Title: Ghost Tour: An Armchair Journey Through the Supernatural.
Author: M.R. James, Dennis Wheatley, Kingsley Amis, Robert Louis Stevenson, John Buchan, Joseph Sheridan Le Fanu, Lord Dunsany, Arthur Machen, Richard Hughes, Gaston Leroux, E.T.A. Hoffman, Gustav Meyrink, Henry James, Fritz Leiber and Ray Bradbury (edited by Peter Haining).
Genre: Fiction, short stories, horror, crime.
Country: England, Scotland, Ireland, Wales, France, Germany, Austria, and U.S..
Language: English, French, and German.
Publication Date: 1821, 1851, 1893, 1908, 1912, 1925, 1928, 1931, 1936, 1943, 1949, 1963, 1969, and 1972 (this collection 1984).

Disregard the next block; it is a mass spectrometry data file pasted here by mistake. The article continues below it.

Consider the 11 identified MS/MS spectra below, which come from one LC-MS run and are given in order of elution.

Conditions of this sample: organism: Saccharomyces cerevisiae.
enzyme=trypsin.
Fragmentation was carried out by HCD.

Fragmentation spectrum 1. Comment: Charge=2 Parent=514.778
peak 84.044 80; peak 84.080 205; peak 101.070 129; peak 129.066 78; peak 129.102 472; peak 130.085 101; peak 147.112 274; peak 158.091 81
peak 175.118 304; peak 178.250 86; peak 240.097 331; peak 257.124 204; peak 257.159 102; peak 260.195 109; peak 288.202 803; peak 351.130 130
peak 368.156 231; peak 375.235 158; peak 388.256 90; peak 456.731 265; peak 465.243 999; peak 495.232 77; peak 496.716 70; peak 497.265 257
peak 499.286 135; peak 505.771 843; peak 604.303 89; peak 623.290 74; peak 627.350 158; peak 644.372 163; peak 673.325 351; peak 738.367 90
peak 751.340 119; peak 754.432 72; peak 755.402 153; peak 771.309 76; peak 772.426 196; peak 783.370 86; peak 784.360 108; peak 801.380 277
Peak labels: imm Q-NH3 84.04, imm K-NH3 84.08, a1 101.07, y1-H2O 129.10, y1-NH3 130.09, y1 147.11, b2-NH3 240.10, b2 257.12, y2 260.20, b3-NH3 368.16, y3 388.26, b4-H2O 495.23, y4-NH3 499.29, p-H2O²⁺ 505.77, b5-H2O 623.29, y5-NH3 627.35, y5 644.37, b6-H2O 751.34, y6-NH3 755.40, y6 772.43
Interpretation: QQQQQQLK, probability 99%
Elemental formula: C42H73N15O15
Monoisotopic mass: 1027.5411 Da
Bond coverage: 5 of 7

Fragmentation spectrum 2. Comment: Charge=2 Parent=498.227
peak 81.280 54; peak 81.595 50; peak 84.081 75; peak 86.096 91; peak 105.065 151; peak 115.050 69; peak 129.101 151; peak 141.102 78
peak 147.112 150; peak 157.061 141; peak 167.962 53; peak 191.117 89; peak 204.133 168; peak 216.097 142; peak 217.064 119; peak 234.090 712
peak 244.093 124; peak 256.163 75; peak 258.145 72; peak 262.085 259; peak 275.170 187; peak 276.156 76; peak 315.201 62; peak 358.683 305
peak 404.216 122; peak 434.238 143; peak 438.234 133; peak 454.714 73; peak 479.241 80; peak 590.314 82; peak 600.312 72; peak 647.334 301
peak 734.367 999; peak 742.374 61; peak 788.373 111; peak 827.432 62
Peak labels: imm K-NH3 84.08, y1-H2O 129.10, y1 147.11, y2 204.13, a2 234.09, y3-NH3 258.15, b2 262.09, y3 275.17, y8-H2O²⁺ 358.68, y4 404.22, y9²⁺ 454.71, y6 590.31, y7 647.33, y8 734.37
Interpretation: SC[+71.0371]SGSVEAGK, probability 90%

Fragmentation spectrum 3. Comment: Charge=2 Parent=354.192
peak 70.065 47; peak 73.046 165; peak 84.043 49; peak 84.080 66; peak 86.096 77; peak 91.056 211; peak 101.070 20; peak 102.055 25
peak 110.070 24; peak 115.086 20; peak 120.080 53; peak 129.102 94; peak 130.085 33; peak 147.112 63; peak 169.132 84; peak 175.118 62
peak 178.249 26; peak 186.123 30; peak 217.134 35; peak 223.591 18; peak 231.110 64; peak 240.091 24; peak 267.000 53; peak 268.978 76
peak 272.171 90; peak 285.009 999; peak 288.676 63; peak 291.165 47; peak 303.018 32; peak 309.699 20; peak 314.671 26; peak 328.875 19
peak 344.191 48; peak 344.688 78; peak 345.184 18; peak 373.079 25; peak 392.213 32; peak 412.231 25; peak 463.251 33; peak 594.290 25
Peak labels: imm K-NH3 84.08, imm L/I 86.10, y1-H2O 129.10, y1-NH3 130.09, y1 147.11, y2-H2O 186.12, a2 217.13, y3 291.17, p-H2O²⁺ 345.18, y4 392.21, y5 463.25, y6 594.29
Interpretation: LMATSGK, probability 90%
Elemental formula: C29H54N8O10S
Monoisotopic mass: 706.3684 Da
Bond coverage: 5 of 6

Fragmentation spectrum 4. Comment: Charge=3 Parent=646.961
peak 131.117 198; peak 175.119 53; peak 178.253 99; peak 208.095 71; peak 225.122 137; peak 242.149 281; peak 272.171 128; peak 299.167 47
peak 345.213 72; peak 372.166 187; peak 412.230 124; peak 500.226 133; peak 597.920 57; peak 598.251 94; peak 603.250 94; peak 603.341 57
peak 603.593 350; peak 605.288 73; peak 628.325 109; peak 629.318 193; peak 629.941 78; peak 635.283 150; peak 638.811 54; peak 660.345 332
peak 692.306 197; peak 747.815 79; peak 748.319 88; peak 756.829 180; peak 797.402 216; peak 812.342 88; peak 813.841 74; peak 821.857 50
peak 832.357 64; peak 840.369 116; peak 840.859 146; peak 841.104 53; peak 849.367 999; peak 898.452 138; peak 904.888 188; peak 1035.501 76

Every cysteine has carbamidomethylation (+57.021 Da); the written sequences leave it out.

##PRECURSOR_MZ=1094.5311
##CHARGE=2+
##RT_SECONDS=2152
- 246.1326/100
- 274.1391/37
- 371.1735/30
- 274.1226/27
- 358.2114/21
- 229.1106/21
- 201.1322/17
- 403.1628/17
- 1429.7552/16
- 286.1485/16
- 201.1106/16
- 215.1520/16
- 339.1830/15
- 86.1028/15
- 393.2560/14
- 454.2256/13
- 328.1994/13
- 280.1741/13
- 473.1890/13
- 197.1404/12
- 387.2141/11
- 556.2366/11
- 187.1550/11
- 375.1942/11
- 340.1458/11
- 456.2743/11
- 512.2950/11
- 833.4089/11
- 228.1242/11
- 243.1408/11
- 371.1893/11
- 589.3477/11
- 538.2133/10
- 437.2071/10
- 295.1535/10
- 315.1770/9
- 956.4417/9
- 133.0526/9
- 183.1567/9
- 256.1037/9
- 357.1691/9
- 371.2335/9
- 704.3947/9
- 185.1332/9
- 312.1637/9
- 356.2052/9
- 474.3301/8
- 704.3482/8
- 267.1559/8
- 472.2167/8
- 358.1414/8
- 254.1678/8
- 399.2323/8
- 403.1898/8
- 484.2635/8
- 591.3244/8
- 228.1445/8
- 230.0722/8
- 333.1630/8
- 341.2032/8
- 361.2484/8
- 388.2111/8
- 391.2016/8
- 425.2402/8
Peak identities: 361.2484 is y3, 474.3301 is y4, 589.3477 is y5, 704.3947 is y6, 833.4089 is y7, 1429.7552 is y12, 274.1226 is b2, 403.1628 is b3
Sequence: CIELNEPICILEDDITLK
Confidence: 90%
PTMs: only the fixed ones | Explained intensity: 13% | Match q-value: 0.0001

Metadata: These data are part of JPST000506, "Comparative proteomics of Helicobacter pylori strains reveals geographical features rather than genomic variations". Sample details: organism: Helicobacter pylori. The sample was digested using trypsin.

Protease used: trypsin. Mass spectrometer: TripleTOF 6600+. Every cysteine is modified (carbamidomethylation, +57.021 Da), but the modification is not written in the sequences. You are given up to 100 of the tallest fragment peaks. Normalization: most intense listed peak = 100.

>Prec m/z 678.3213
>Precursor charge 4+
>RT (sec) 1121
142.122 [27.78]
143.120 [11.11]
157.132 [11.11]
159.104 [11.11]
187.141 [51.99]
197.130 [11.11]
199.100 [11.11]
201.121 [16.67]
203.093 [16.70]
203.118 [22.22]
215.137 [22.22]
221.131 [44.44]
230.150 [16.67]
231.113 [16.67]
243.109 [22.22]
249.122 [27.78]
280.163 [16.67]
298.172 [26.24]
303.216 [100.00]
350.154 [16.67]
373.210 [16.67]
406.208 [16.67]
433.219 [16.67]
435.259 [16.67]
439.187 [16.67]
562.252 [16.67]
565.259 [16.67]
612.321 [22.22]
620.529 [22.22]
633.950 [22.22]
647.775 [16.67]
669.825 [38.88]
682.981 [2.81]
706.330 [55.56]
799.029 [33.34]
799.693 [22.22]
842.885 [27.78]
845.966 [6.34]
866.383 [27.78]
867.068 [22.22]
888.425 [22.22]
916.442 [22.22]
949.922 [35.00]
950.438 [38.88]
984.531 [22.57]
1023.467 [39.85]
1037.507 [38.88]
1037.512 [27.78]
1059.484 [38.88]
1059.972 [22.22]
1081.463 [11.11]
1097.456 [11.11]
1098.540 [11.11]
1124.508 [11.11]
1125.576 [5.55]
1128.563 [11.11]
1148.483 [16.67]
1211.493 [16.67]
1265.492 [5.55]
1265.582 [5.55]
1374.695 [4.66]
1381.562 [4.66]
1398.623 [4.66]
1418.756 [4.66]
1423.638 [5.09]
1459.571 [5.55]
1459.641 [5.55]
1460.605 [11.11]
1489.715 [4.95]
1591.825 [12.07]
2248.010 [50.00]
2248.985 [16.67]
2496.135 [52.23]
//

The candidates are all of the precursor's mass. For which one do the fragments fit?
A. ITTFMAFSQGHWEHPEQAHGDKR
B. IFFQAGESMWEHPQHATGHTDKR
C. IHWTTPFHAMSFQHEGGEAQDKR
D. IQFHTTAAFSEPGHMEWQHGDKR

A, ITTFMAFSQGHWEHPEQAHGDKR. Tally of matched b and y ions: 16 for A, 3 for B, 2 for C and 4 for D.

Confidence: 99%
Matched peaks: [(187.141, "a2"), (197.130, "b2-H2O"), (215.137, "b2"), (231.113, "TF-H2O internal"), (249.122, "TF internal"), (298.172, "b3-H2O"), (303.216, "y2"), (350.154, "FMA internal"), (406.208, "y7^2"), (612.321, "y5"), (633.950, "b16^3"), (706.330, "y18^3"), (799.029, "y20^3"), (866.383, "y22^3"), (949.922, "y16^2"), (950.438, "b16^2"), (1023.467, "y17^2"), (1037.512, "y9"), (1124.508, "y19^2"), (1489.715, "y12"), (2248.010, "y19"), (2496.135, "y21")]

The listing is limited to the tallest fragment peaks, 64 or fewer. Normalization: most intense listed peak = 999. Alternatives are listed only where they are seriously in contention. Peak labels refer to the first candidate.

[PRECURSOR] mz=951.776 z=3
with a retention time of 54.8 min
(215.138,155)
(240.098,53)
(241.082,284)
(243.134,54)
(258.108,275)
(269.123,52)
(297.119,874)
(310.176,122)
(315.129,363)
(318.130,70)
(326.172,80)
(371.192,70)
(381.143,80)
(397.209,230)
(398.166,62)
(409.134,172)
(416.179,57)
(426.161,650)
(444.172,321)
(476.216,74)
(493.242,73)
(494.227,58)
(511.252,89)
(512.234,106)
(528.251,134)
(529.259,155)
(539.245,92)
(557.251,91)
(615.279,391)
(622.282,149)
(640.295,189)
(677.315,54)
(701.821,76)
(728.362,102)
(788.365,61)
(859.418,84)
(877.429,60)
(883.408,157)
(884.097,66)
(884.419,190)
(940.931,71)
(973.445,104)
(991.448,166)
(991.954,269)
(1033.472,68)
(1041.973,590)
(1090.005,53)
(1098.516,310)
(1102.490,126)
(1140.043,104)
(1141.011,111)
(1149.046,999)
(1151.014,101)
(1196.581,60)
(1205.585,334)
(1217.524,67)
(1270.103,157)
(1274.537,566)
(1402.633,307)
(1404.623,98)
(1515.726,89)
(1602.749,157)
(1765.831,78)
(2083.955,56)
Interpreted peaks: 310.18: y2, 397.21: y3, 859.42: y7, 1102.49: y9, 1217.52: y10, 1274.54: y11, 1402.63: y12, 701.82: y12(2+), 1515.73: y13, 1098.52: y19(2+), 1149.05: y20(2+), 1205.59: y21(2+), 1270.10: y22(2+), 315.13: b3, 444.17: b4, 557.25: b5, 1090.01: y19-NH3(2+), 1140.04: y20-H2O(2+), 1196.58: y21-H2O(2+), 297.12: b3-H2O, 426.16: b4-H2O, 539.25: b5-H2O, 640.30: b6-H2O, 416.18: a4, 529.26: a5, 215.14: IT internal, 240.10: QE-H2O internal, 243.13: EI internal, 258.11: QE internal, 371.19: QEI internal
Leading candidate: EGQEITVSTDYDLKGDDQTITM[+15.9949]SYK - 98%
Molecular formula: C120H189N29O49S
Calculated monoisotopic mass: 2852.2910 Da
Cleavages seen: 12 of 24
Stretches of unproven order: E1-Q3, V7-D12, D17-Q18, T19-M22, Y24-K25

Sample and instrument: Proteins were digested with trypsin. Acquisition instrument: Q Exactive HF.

Summary: A collection of 15 short stories that provides a journey around some of the most famous fictional hauntings in the western hemisphere, conjured up by some of the finest ghost story writers. In A Warning to the Curious (1925) by M.R. James, when Paxton, an antiquarian and archaeologist who holidays in "Seaburgh" (a disguised version of Aldeburgh, Suffolk) and inadvertently stumbles across one of the three lost crowns of Anglia, which legendarily protect the country from invasion, he is stalked by its supernatural guardian. In In the Fog (1963) by Dennis Wheatley, a man walking in the London's fog recalls a similar night many years ago when he was driven to an impassioned act of violence. In Mason's Life (1972) by Kingsley Amis, a man at a bar discovers a shocking truth about the nature of his existence. The Tale of Tod Lapraik (excerpted from the novel Catriona) (1893) by Robert Louis Stevenson is told to a collective of Highlanders and framed as an anecdotal story of the peculiar supernatural events of the Bass Rock off the coast of North Berwick. In Skule Skerry (1928) by John Buchan, a man investigates an island that is a stop for migratory birds and discovers that it attracts other unnatural creatures as well. In The Sexton's Adventure (1851) by Joseph Sheridan Le Fanu, a sexton that is scared by a friend's suicide into a vow of sobriety has his convictions tried by a horrifying specter. In The Banshee (1949) by Lord Dunsany, when a stubborn landlord refuses to give up a piece of land, a man well-versed in the supernatural is appealed to to ask for help from a banshee. In The Children of the Pool (1936) by Arthur Machen, a man haunted by his own dark past begins to be haunted by sentient, all-knowing voices while staying near a mysterious pool in the Welsh countryside. The Ghost (1943) by Richard Hughes, a woman pursues her murderer in her new ghostly form, with an unexpected outcome. In The Letters of Fire (1908) by Gaston Leroux, a group of friends waiting out a storm at a mansion with a dark reputation come face to face with their host's curse when he reveals how he had made a pact with the devil. In The Doppelgänger (1821) by E.T.A. Hoffmann, when the narrator's university friend experiments with astral projection and the supernatural, he unexpectedly creates a double of himself. In The Man on the Bottle (1912) by Gustav Meyrink, the guests at a lavish Halloween masquerade are unable to distinguish fantasy from reality until it is tragically too late. In The Ghostly Rental (1931) by M.R. James, a man comes across a haunted house and a ghost who pays the father who murdered her rent to remain in the house. Richmond, Late September (1969) by Fritz Leiber is a story that imagines the missing time leading up to Edgar Allan Poe's delirium and death, when he has an encounter with a mysterious lady with a familiar name. In The Hour of Ghosts (1969) by Ray Bradbury, a new technological advancement allows people to experience their own classic ghost visitations.